Well, I often get distracted by another neat topic and forget to continue, sometimes I just lose interest, sometimes ...
I was browsing some old tutorials, especially the ones that ended with this guy
>Yeah, you got a lot of them.
>So are you back to options ... again?!
Well, just to finish off this tutorial.
Here's the thing:
>Plus commissions, eh?
- You buy a call option for C = $4.06 with strike price K = $25.00. It expires in T = 143 days.
- That gives you the right to buy the stock at $25 any time over the next 143 days.
- If you do excercise the option (buying at $25),
then you've paid K + C = $25.00 + $4.06 = $29.06 for each share.
Uh ... yes, but let's ignore the cost of buying and excercising the option.
The point is, you might be asking yourself:
"What are the chances that the stock price will be greater than $29.06 in 143 days?"
>So we're talking probabilities?
We could, but I'd rather ask:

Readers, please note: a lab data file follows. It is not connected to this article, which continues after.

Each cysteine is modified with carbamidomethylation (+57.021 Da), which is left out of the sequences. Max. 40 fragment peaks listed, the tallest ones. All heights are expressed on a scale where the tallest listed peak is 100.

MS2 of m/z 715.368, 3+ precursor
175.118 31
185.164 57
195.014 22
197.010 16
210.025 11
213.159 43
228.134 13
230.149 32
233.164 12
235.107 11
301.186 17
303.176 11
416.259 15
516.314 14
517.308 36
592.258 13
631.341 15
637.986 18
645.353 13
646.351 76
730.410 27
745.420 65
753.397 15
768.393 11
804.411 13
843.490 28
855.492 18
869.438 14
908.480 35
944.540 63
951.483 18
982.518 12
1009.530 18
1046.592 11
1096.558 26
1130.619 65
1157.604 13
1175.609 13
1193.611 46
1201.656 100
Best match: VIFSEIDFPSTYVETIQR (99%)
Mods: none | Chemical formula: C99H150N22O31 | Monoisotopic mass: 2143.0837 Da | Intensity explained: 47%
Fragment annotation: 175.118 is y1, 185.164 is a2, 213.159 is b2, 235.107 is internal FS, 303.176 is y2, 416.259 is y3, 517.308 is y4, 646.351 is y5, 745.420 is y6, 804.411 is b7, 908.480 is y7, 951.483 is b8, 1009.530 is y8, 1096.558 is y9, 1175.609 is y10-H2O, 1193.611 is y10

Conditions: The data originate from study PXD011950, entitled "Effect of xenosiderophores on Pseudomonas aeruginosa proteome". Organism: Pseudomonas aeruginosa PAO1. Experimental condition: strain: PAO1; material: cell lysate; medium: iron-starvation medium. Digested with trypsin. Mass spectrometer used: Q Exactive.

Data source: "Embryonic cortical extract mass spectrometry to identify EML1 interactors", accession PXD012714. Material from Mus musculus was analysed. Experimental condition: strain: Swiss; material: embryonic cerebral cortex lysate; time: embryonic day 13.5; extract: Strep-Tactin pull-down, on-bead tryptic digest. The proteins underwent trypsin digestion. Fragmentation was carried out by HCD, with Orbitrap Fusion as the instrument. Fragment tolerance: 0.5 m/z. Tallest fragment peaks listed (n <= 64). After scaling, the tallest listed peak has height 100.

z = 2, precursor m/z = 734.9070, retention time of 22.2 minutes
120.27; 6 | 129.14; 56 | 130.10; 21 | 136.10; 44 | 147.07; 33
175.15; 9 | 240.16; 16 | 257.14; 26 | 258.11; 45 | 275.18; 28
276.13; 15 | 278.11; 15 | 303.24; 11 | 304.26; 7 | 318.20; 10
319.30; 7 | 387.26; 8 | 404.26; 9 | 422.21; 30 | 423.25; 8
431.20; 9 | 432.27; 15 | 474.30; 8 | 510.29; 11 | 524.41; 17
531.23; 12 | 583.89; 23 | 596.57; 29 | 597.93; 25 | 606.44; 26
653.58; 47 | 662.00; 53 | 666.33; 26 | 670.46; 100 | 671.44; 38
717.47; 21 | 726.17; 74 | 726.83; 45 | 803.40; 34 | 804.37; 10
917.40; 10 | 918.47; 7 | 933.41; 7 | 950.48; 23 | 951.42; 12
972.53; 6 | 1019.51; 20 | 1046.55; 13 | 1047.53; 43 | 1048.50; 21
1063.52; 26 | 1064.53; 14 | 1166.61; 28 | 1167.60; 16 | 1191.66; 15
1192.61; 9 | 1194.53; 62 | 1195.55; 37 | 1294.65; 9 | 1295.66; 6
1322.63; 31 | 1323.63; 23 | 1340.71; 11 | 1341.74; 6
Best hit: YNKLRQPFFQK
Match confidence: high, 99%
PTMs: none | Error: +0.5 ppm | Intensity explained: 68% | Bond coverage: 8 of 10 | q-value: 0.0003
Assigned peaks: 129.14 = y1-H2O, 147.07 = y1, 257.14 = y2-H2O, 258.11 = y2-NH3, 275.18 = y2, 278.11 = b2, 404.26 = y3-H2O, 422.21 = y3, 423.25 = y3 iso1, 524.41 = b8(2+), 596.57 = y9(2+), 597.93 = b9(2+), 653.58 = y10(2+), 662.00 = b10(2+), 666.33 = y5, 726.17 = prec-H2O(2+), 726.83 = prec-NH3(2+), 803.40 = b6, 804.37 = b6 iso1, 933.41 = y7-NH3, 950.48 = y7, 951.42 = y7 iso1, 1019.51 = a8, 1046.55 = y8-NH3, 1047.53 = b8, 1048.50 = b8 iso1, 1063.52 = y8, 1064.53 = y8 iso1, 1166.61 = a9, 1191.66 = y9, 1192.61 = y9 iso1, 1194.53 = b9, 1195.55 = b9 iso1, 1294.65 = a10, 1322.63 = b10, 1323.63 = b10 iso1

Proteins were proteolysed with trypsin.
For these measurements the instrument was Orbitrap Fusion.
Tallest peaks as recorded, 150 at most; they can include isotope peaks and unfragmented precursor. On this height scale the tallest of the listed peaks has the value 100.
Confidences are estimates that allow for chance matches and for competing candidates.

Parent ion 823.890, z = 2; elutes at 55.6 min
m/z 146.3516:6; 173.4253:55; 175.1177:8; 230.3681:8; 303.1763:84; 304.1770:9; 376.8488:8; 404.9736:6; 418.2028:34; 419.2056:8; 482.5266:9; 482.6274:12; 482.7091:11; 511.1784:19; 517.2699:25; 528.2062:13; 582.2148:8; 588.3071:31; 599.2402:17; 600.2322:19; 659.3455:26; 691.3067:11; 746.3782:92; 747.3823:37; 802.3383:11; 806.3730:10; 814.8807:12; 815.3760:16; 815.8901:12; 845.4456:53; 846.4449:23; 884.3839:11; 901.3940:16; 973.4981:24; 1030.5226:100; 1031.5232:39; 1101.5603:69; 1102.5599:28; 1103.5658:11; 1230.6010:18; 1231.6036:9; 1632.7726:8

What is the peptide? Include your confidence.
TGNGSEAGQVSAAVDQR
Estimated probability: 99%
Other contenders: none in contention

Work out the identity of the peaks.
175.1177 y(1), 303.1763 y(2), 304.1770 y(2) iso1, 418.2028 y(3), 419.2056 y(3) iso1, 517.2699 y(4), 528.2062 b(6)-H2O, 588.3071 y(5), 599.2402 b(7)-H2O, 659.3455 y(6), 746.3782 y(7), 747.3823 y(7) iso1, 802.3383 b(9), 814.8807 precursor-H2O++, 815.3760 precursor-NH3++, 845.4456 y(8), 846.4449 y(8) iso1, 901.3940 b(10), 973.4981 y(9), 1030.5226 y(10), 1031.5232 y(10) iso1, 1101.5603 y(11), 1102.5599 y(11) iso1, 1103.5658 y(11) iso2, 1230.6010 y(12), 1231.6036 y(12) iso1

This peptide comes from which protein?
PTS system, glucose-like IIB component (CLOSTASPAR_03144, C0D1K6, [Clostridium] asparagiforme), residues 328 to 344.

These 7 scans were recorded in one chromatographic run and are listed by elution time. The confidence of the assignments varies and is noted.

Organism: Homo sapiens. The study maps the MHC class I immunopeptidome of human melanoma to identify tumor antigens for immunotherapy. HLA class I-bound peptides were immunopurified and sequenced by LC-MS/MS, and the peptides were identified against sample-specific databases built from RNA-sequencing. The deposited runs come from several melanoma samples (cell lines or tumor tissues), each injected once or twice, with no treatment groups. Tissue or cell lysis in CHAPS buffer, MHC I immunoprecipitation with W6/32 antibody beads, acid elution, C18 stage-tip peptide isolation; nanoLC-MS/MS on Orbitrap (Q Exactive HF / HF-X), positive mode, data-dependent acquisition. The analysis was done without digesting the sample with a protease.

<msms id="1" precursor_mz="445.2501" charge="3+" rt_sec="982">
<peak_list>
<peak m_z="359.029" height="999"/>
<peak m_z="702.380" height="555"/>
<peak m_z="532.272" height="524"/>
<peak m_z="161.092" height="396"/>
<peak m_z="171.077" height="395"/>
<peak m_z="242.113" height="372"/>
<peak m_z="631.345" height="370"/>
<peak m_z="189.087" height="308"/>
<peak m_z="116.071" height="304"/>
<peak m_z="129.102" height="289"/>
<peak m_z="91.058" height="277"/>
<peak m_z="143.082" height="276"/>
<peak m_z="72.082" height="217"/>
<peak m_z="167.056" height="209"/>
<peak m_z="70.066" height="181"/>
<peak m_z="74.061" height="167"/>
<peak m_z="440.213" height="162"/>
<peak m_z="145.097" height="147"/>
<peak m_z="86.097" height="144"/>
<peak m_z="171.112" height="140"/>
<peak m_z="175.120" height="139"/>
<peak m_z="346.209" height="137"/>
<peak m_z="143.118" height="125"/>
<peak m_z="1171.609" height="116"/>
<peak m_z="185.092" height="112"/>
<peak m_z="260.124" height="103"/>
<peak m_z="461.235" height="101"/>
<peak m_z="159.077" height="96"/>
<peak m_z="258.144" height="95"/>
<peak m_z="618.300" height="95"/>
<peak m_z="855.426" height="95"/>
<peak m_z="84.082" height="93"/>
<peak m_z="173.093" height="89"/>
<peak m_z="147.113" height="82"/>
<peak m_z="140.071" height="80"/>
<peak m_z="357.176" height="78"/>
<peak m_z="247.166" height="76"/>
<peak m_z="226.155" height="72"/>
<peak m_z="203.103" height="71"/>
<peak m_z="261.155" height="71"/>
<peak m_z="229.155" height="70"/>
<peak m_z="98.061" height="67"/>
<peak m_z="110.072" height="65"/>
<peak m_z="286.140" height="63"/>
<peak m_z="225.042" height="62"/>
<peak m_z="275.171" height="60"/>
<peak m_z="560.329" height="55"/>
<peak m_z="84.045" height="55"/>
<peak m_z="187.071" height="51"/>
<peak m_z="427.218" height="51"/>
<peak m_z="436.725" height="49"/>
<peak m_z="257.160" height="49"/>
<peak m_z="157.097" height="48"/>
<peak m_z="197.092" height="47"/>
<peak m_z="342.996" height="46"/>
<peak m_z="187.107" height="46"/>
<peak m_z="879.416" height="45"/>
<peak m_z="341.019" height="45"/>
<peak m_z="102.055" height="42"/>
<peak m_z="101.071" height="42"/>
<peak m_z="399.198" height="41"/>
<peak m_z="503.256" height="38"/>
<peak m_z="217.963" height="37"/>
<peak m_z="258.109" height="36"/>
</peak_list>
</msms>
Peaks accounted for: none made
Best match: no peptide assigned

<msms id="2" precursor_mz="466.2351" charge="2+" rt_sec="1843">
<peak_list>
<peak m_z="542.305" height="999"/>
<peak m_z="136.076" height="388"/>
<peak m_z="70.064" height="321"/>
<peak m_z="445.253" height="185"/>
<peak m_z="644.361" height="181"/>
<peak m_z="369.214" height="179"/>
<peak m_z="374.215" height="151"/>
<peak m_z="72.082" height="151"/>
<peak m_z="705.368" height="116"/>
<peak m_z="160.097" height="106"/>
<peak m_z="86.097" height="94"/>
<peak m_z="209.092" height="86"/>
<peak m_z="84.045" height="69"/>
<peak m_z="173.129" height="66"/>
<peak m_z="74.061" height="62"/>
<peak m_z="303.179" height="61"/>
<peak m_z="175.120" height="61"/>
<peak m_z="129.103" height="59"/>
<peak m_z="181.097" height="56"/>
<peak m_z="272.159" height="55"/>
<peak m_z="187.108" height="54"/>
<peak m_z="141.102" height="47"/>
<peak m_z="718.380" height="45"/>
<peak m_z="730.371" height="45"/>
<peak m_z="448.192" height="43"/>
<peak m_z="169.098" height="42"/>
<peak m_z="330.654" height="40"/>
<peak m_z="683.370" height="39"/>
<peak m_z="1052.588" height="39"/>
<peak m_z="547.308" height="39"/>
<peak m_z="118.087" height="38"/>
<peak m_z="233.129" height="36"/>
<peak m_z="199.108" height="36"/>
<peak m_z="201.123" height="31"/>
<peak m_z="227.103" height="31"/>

"How rapidly must the stock price increase over the next 143 days in order to reach that magic number: $29.06?"
If we find that the stock must increase at the rate of, say, 50% per year, we might look for other options.
For example, if the stock price (when you buy the option) is $28.07, then it's got 143 days to get to $$29.06.
That's an increase of (29.06/28.07)(365/143) -1 = 0.0925 or 9.25% on an annualized basis.
>But that's not 50%.
Yes, but if the current stock price were $15.45 then we'd require an annual rate of (29.06/15.45)(365/143) -1 = 0.50 or 50%.
>Does that happen? I mean, a required annual rate of 50%?
Nevertheless, it's interesting to play with this spreadsheet:
>C'mon!! Not another one of those IN PROGRESS signs!!
Well, there's an Explain sheet that says everything: